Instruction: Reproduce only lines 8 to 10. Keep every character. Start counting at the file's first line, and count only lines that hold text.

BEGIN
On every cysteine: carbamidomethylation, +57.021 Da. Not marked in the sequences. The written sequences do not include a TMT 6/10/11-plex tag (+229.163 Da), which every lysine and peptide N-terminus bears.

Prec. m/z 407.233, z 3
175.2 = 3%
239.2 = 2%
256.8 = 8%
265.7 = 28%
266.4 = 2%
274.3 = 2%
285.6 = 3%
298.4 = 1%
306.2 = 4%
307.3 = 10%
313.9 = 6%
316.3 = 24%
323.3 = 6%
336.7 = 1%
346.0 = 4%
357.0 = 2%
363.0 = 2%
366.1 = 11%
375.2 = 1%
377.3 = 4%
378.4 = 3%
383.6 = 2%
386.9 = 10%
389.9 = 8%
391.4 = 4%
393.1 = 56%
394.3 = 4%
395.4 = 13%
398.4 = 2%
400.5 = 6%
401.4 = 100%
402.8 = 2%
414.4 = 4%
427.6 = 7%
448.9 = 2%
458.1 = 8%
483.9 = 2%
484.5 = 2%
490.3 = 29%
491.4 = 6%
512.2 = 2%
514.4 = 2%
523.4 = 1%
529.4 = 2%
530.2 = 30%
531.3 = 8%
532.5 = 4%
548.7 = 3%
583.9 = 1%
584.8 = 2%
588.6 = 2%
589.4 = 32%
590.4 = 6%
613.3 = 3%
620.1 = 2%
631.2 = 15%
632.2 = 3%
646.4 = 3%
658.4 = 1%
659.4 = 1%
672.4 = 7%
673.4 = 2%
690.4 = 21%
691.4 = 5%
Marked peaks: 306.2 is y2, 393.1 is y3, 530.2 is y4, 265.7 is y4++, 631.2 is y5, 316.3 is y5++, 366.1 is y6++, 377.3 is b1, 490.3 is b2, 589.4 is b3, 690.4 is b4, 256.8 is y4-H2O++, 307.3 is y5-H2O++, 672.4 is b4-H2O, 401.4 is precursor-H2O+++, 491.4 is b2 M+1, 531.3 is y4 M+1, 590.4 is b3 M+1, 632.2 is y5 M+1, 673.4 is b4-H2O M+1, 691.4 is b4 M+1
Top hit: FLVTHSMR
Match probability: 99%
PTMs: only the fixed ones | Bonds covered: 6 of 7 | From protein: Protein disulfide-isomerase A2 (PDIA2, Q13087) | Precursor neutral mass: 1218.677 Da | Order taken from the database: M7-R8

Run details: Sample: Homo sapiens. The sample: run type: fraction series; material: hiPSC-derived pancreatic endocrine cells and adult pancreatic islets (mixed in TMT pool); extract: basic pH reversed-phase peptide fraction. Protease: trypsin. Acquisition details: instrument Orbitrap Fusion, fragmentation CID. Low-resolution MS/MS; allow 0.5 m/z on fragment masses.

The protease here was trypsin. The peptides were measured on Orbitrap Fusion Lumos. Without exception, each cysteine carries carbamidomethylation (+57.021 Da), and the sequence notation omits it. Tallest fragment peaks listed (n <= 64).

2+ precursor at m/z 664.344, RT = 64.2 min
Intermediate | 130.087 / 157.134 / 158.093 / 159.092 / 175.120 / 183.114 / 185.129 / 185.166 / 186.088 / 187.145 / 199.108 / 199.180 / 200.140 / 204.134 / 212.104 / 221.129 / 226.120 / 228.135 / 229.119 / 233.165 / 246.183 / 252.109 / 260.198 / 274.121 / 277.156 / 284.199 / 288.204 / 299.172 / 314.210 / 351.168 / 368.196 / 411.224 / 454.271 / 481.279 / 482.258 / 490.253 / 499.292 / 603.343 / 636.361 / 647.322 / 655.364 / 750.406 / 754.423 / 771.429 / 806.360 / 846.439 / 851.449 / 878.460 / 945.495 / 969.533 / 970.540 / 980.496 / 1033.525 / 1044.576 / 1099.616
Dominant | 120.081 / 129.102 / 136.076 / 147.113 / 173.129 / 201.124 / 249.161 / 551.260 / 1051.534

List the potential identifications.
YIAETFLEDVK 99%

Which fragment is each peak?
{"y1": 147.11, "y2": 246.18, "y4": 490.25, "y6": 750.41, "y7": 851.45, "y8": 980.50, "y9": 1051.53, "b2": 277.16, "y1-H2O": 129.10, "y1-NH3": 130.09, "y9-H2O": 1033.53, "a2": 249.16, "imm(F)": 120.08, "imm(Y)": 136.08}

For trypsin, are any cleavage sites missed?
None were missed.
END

274.3 = 2%
285.6 = 3%
298.4 = 1%